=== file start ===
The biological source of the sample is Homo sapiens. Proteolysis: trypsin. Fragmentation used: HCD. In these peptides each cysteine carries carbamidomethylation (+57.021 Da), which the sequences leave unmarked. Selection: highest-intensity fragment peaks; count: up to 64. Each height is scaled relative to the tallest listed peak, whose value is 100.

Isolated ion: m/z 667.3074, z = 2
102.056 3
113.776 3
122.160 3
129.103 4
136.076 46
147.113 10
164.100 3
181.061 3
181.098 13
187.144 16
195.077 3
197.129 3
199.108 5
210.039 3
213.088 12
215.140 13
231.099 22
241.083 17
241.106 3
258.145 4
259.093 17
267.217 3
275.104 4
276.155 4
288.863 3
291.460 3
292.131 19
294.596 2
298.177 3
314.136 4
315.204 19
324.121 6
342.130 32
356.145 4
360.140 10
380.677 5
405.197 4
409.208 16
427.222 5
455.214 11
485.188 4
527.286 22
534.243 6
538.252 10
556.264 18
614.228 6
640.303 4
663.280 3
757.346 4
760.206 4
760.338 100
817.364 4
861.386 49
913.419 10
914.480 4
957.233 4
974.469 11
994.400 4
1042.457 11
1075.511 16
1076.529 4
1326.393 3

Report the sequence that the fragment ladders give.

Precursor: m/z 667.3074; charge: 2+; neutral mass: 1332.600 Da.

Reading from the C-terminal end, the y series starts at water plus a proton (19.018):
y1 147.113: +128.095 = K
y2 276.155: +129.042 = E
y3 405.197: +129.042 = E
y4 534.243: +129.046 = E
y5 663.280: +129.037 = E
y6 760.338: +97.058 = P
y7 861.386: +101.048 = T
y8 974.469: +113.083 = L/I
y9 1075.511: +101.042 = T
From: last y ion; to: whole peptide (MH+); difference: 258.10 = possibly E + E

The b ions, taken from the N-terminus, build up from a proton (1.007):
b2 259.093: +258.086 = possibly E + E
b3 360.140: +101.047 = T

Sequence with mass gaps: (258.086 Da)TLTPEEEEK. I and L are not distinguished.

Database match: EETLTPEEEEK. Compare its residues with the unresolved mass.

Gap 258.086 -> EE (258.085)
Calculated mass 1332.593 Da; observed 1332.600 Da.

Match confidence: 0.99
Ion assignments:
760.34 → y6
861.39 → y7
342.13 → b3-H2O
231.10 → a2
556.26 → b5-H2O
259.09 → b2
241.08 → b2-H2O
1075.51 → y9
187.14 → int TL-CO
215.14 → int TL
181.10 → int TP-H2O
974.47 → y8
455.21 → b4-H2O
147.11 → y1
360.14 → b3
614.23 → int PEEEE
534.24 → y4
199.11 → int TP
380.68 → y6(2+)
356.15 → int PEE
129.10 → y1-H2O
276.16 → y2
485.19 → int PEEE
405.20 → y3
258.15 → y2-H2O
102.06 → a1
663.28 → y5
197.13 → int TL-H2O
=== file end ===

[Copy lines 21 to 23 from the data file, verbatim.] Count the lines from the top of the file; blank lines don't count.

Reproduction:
241.106 3
258.145 4
259.093 17